Church facing divide over blessings for same-sex couples

In tomorrow’s Telegraph.

Church England LogoThe Church of England is facing a split over proposals to offer a formal blessing for gay couples.

Dr Michael Nazir-Ali, the former bishop of Rochester, warned on Tuesday that a move to celebrate same-sex relationships in church would be a “red line” for traditionalist parishes.

Clergy and lay members of the Church opposed to any relaxation of the rules could reject the authority of any bishops who supported the move, he warned.

His intervention came amid mounting expectation that an official commission examining the Church’s teaching on sexuality will recommend the introduction of a formal service for gay couples.

Dr Nazir-Ali said: “If there is an attempt to provide for blessing of same-sex unions that will be a red line for many people.

“Indeed it may be a red line for some bishops, dare I say.”

Speaking after attending a gathering of more than 1,300 traditionalist Anglicans in Kenya earlier this month, Dr Nazir-Ali said the introduction of formal blessings for gay couples would amount to the Church’s leadership failing people who want to “maintain orthodoxy in the faith”.

Following this month’s summit, organised by the influential Global Fellowship of Confessing Anglicans (FCA), a statement backed by 331 bishops urged parishes who believed the Church was undermining “biblical faithfulness” to consider withdrawing their funding.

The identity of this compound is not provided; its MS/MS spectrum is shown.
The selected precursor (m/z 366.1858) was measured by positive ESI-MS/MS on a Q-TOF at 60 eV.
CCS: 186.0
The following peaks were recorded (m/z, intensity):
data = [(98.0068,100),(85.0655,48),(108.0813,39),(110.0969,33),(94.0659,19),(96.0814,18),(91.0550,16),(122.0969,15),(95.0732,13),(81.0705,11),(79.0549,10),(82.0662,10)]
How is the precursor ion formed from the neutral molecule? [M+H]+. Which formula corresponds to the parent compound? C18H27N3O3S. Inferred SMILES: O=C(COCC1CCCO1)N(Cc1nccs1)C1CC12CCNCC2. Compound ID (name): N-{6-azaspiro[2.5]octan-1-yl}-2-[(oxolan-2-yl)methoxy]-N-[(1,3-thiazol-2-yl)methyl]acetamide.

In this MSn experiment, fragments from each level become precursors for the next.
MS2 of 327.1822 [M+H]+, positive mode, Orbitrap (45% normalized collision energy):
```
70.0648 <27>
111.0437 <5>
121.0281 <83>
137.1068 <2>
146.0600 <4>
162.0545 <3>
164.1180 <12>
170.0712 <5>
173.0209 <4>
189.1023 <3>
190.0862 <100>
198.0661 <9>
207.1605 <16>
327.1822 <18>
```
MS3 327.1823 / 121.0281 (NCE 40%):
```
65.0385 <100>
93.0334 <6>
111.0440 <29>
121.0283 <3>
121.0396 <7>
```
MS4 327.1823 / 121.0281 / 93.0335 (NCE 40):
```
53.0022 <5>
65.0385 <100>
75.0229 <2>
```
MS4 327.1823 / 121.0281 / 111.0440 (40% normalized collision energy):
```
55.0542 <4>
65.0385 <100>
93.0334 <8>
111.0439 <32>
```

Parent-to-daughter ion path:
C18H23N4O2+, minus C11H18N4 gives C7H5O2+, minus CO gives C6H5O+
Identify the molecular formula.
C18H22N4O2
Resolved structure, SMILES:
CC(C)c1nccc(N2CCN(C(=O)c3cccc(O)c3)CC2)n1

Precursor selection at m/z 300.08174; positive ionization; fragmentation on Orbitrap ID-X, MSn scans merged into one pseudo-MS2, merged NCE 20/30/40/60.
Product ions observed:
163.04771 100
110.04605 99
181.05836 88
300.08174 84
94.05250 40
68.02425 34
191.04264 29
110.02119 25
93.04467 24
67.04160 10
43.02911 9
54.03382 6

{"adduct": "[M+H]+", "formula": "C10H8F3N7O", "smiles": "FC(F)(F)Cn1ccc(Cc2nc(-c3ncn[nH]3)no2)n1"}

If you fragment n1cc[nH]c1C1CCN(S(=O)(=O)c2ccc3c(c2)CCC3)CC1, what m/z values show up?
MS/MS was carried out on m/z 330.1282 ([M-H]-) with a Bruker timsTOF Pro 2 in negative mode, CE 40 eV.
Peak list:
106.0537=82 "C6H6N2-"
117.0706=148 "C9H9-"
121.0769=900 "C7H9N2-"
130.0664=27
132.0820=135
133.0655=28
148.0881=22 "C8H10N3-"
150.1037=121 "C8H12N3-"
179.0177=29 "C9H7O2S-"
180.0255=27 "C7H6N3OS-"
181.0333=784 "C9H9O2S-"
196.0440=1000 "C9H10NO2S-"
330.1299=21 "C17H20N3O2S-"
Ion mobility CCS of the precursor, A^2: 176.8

It warned that “homosexual practice” was being promoted as “holy” despite being against traditional Church teaching.

“We want to make clear that any civil partnership of a sexual nature does not receive the blessing of God,” the statement added.

The intervention by the traditionalist leaders came as a commission examining the Church’s approach to sexuality is due to report to the Church’s house of bishops within weeks.

The review, chaired by Sir Joseph Pilling, a former mandarin, and including four bishops, has taken place amid growing tension over the Church’s approach to gay worshippers and clergy.

The Church’s leadership, including the Archbishop of Canterbury, the Most Rev Justin Welby, objected to the Government’s introduction of same-sex marriage, on the basis that the move conflicted with traditional teaching.

In response, campaigners warned that bishops would have to respond “more sensitively” to gay couples who could not get married in church.

Senior bishops have since questioned whether it was still tenable for the Church to deny a formal blessing to gay couples.

On Tuesday night the Rev Colin Coward, the director of Changing Attitude, a campaign group which represents more than 1,000 Anglicans, said it was apparent that bishops supported a change because many “tacitly” allowed informal blessings of gay couples to take place in their dioceses.

Another priest, the Rev Peter Ould, claimed on his blog that the final draft of the report was ready and “will propose that the Church of England introduce some form of liturgy that will bless same-sex relationships.”

However, one senior figure in the Church said there would be opposition to new liturgy for same-sex couples.

Such a move would amount to a “major shift” in Church teaching, he said.

He voiced doubts that if the Pilling Commission does recommend a new service that the House of Bishops would adopt it, let alone the General Synod, the Church’s parliament.